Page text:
It's time America got a taste of austerity.
"Predicting the directional impact of the sequester depends on what you assume would happen otherwise. If the alternative to the sequester includes even larger budget deficits, then I say it is time for Americans to taste a little austerity of their own for a change. It is better for economic growth to reduce consumption in the short run if it produces lower deficits and, hence, more certainty about future taxes facing the job producers who are being asked to make risky investments today. Of course, if the alternative were a rational reduction in the growth of entitlement spending—the main driver of the long-term deficits—then the sequester is negative. I don't see any evidence that the White House is willing to have a serious discussion about entitlements, however." — Kent Smetters, professor of business economics and public policy, University of Pennsylvania's Wharton School
It's not just sequester's fault.
"The cuts, partly because of their bluntness and sudden implementation, will have a negative effect because they will hit hard on employment and certain types of spending… But I don't want to lay this just on the sequester, we are already cutting back on military spending, we are hiring fewer soldiers, we are raising taxes, we're encouraging employed and able-bodied people to retire early—we are already doing things that have a dampening effect on the economy... By itself, I don't think the sequester is going to lead to a recession, but it certainly dampens growth. By the same token, failure to deal with the longer-term budget may have even more negative long-term effects." — Eugene Steuerle, senior fellow at the Urban Institute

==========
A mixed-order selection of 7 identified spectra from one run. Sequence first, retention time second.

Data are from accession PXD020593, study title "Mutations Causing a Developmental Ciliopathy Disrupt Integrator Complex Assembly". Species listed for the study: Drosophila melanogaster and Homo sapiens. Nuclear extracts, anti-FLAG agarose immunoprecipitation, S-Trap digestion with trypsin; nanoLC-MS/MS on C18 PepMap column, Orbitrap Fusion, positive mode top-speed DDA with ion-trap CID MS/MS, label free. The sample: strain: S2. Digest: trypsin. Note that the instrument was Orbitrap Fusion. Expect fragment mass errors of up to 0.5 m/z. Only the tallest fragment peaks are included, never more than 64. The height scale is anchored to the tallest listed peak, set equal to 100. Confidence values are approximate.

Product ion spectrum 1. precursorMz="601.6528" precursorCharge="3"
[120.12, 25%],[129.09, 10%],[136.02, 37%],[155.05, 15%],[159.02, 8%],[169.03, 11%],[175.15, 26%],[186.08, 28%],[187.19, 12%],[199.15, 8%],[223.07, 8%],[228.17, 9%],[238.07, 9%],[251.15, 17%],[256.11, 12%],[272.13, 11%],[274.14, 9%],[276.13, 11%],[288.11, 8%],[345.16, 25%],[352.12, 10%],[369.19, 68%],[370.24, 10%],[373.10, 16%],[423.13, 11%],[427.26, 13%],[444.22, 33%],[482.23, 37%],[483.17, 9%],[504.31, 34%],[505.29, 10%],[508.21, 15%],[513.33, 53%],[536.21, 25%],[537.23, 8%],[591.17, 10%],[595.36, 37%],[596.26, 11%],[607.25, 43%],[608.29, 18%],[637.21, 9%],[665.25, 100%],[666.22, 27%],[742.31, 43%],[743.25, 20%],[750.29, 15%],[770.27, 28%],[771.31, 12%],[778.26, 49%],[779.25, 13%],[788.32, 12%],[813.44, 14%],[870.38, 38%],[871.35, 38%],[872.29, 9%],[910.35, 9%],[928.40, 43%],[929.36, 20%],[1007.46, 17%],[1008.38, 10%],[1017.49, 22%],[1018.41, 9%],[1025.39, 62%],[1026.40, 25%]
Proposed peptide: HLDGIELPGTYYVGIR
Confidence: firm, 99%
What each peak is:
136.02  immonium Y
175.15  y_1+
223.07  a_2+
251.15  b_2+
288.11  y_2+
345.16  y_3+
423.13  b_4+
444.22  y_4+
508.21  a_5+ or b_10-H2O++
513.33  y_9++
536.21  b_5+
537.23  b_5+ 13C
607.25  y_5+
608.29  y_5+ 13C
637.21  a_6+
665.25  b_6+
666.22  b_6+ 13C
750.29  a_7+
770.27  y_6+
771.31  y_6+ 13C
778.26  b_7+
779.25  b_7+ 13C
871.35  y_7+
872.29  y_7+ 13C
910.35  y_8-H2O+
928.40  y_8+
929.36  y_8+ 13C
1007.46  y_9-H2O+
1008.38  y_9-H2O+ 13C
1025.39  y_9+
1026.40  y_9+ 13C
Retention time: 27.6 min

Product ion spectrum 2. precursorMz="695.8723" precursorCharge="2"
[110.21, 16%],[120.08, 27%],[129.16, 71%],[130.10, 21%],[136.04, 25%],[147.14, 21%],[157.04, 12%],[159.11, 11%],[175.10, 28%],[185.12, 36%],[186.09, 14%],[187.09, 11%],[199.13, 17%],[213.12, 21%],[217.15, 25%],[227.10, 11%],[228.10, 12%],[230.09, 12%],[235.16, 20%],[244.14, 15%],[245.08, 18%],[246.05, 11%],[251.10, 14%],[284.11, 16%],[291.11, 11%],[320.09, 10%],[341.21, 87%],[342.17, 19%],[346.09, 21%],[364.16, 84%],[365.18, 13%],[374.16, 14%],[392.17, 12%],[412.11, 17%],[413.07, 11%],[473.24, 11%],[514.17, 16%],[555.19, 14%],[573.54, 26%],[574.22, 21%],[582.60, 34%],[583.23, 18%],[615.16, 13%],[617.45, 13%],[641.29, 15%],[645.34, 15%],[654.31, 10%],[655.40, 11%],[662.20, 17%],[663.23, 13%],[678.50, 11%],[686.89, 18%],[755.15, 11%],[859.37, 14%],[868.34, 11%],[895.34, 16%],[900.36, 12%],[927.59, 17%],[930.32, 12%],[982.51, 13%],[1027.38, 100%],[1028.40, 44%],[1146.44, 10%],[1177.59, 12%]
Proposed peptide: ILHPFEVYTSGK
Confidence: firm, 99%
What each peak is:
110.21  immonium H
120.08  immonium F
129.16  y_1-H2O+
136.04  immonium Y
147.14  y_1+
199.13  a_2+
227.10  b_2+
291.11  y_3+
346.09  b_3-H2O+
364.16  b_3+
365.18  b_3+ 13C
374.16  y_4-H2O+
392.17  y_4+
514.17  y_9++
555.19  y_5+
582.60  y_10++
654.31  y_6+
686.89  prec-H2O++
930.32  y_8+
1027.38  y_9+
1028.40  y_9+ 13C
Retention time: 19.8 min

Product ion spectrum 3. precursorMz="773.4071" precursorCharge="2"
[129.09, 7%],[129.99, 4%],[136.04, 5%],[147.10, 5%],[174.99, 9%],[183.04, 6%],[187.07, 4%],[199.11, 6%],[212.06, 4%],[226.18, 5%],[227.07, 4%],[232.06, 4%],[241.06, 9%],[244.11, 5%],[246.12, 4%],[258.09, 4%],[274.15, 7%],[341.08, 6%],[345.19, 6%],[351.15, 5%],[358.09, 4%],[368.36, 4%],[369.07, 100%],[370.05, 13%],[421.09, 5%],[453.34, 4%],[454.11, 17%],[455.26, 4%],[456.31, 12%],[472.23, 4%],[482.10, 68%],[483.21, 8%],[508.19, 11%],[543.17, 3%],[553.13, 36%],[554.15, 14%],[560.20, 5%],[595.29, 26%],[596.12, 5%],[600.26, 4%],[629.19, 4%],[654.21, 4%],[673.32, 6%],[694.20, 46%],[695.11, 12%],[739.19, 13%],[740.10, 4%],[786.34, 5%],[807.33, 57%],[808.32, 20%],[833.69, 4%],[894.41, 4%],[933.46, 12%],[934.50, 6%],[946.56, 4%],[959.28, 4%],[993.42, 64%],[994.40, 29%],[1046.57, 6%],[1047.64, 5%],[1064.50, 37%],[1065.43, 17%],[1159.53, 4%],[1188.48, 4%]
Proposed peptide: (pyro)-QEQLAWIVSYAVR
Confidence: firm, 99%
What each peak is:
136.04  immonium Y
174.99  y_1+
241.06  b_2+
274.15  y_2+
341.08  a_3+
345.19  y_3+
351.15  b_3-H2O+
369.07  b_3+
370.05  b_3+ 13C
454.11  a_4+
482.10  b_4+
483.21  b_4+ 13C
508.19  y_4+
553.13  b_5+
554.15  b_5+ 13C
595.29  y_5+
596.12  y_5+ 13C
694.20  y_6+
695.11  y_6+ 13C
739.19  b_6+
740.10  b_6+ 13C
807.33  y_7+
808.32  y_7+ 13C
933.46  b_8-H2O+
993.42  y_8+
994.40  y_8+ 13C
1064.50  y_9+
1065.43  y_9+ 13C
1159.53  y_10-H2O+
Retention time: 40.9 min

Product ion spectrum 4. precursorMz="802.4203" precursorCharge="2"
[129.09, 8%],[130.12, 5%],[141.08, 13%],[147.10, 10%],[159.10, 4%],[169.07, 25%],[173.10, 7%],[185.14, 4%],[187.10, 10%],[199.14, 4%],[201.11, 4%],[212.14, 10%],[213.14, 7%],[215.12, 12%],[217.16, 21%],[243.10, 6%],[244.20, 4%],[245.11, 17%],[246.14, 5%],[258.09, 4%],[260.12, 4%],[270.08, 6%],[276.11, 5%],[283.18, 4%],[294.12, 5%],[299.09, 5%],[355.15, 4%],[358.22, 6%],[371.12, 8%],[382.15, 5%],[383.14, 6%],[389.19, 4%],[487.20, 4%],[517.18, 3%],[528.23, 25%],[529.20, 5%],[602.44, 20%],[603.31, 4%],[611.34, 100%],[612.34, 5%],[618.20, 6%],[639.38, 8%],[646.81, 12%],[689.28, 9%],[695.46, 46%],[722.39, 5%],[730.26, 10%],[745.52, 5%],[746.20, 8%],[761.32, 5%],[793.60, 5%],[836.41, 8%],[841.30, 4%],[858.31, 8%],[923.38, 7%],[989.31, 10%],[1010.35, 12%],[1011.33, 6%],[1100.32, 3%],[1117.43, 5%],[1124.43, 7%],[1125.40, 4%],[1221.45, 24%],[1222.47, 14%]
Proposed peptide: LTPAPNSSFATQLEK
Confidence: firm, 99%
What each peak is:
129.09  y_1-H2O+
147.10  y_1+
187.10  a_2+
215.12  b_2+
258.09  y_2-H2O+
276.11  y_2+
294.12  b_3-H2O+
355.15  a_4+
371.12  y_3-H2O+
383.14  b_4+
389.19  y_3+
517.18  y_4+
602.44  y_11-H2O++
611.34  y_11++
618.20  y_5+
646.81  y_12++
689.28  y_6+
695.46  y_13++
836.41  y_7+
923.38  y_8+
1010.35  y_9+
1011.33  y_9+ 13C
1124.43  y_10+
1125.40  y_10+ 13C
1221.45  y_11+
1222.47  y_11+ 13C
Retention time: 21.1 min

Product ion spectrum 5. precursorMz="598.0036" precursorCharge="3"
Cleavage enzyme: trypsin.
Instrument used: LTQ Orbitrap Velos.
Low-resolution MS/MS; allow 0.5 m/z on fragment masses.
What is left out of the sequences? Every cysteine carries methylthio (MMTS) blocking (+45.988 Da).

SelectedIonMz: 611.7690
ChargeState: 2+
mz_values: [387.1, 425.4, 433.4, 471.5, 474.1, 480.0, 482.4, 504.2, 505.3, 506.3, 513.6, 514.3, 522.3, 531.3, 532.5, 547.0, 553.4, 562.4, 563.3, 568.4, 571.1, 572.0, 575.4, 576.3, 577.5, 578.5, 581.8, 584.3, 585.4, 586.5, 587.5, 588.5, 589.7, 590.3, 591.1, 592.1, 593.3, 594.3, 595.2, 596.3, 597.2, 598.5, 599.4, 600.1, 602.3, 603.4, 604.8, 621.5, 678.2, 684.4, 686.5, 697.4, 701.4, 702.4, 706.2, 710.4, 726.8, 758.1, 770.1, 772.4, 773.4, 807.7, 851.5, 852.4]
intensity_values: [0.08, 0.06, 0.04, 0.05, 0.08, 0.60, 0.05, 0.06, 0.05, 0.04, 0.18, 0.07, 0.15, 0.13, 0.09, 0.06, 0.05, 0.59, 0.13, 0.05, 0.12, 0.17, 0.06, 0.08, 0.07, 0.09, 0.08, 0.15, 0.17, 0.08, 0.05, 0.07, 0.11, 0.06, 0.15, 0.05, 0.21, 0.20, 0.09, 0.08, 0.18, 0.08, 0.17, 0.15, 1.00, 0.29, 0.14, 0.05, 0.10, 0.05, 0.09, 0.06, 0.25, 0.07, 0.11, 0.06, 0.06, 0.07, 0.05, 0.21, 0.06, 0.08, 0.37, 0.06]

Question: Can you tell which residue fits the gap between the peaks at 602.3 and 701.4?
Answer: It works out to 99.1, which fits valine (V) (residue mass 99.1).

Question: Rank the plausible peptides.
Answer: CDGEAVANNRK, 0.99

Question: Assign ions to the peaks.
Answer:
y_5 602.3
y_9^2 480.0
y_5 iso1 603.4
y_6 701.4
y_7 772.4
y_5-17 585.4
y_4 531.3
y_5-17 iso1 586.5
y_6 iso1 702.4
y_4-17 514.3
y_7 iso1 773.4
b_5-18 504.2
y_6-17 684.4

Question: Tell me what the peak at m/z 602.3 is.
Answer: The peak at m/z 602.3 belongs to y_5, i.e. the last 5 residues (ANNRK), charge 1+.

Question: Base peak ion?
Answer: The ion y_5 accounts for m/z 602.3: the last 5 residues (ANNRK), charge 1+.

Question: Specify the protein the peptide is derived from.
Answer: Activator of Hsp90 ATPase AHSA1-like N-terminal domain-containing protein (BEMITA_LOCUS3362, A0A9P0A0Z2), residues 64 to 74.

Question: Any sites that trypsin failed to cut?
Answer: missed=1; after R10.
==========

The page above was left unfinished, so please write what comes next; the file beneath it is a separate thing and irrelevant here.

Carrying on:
The media is blowing this way out of proportion.
"No it won't cause a recession. Yes, it could slow growth, but long term it will have essentially zero effect. Short term it will slow down two tenths of a percentage point over a couple quarters then it will go away. We will never really know because there will be so many other things going on. The ratio of importance to print on this is amazing." — Douglas Holtz-Eakin, president of the American Action Forum and former director of the Congressional Budget Office.
Your question misses the point.
"I think it will reduce the growth rate. My belief is that government spending has a relatively large multiplier right now, so if we are going to cut back on spending that is going to reduce economic output and raise unemployment. As to whether that will tip us over to a recession, I don't know the answer to that, but I'm not sure whether the growth rate is positive or negative matters. Right now we need very fast growth and anything that acts as a head wind is not very helpful." — Jesse Rothstein, associate professor of economics and public policy at the University of California, Berkeley
Seriously, you're asking the wrong question.
"There is tremendous uncertainty among all these forecasts, and a negative shock on top could be enough to put us into recession. But whether this puts us into recession or not is probably the wrong question. What matters is are we doing enough to get the unemployed back to work. The sequester definitely makes that goal harder to achieve." — Justin Wolfers, professor of economics and public policy at University of Michigan